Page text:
Semiconductor Manufacturing End Use (SME)

The comprehensive scope of the above mentioned FDPRs is complemented by an equally wide-ranging set of controls over semiconductor manufacturing end uses. These rules, due to their expansive focus on end uses, signify a shift away from individually listing entities on the Entity List. Instead, the new controls carry similar implications to entity listings but are applicable based on function or usage by any entity, regardless of whether they are listed or not. The following table delineates the various semiconductor manufacturing end-use controls. Essentially, any company in China (and other mentioned countries, subject to the headquarters test) engaged in the development or production of integrated circuits (ICs) or IC manufacturing equipment is considered a controlled destination.

US Person Controls

Traditionally, Export Administration Regulations (EAR) have primarily targeted exporters, typically legal entities, although individuals can also fulfill this role. Controls over individuals, such as U.S. citizens and permanent residents, were typically confined to specific circumstances, such as involvement with nuclear devices, missile technology, or chemical/biological weapons. More recently, controls have extended to encompass military intelligence-related activities. Notably, the Bureau of Industry and Security (BIS) has explicitly broadened these controls to encompass the technology sector, particularly concerning China.

US Person controls have significant implications for product coverage, extending beyond items subject to the EAR. While items already under EAR jurisdiction are regulated through standard exporter rules, US Person controls in the technology sector pertaining to China encompass three key activities: authorization, shipment/transfer, and servicing. The concept of servicing is broadly defined and includes installation, maintenance, repair, overhaul, or refurbishment activities. Any of the mentioned activities to or within China, Macau, or Blocked Destinations for items not subject to the EAR require a BIS license. This requirement applies to the following end-use scenarios:

  • The development or production of ICs at a facility or an entity headquartered (or whose ultimate parent company is headquartered) in China, Macau, or the Blocked Destinations where production of advanced-node ICs occurs.
  • The development or production of ICs at a facility or an entity headquartered (or whose ultimate parent company is headquartered) in China, Macau, or the Blocked Destinations where production of ICs occurs where items meet the parameters of test, inspection, production equipment, materials, software, and technology for all electronics under the CCL (i.e., it is unknown whether the facility handles advanced-node ICs).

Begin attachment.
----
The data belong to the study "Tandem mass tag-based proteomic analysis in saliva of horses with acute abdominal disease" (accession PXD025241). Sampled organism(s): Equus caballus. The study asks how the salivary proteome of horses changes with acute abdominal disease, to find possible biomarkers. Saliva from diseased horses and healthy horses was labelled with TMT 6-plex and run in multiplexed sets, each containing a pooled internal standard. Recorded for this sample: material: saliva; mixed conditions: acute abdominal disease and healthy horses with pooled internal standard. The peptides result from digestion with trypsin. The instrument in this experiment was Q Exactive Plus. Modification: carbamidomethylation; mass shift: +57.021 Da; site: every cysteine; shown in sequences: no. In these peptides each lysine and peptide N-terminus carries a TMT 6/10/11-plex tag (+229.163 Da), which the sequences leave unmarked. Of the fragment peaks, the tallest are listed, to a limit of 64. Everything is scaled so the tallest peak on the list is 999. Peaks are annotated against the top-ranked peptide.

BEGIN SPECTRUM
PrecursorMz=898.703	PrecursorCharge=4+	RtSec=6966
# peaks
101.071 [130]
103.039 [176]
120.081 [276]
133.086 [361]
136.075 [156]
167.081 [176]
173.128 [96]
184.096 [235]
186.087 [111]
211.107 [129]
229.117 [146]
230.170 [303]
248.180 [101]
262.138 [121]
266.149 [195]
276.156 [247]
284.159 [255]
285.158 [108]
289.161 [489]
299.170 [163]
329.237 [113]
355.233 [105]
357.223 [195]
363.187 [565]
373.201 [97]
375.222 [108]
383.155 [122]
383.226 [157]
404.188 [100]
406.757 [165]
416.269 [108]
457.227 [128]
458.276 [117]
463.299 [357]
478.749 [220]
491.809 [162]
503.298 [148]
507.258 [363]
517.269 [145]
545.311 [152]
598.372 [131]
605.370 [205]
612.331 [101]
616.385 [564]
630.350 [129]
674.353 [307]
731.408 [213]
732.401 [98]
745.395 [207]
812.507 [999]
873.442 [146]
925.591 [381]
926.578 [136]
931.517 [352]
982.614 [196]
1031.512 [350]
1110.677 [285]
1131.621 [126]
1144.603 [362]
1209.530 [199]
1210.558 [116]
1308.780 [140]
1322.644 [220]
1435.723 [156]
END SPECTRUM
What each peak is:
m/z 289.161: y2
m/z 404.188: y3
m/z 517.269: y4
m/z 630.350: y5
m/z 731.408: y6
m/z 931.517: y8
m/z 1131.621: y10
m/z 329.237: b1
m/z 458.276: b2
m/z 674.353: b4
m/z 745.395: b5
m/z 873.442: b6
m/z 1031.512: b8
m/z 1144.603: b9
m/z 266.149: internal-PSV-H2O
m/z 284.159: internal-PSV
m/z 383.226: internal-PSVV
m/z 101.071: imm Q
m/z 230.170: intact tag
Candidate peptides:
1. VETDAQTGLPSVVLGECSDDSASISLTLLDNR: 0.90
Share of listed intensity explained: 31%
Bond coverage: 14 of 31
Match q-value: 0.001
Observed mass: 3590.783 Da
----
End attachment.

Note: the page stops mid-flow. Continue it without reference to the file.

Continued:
• Any end use or end user where items meet the parameters of various types of controlled semiconductor manufacturing equipment.3

Published Red Flags

The BIS emphasizes the importance of due diligence on Chinese supply chains using all available information and tools. They have in fact codified the following additional red flags for this purpose:

  • The customer's website or other marketing materials prior to the rules show it was capable of developing or producing covered technology.
  • The customer claimed ICs and other items are not intended to be used for covered functions but the items requested are customarily used for the purpose.
  • The customer is known to develop or produce items for companies located in Macau or a Blocked Destination that are involved with “supercomputers.”
  • The exporter has knowledge that the customer intends to develop or produce supercomputers or ICs in the future that would otherwise be controlled.
  • The exporter has knowledge that it seeks to produce covered technology at a sophisticated facility for a company headquartered in either China, Macau or a Blocked Destination.

EAR Supplement No. 3 Part 732


This part two of our two-part series completes our survey of the modern FDPR landscape and their associated controls relating to China. The specialization and expansion of end-use controls and US person controls is evidence of a greater trend towards placing the burden on actual activities and outcomes and away from reactive listings on the Entity List or Military End User List. Newly published red flags and the application of the revised “knowledge” standards will be critical to how enforcement plays out. The WireScreen platform continues to build on its industry classification strengths and other supporting features to assist in the diligence of end-uses and red flag identification.

1 It should be noted that multiple ECCNs were expanded and enhanced to work with these new rules.

2These include (1) logic integrated circuits using a non-planar transistor architecture or with a production 'technology node' of 16/14 nanometers or less; (2) NOT AND (NAND) memory integrated circuits with 128 layers or more; or (3) Dynamic random-access memory (DRAM) integrated circuits using a “production” 'technology node' of 18 nanometer half-pitch or less.

3These include ECCNs 3B001.a.4, c, d, f.1.b, k to p; 3B002.b and c; 3D001 (for 3B001.a.4, c, d, f.1.b, k to p, 3B002.b and c); 3D002 (for 3B001 a.4, c, d, f.1.b, k to p, 3B002.b and c); or 3E001 (for 3B001.a.4, c, d, f.1.b, k to p, 3B002.b and c).

Larry is an experienced lawyer who worked for over 20 years as a partner and Head of China at O’Melveny & Myers in Beijing, and as a partner at Hogan Lovells. As Special Counsel at WireScreen, he specializes in analyzing Chinese ownership structures and their associated national security and sanctions implications.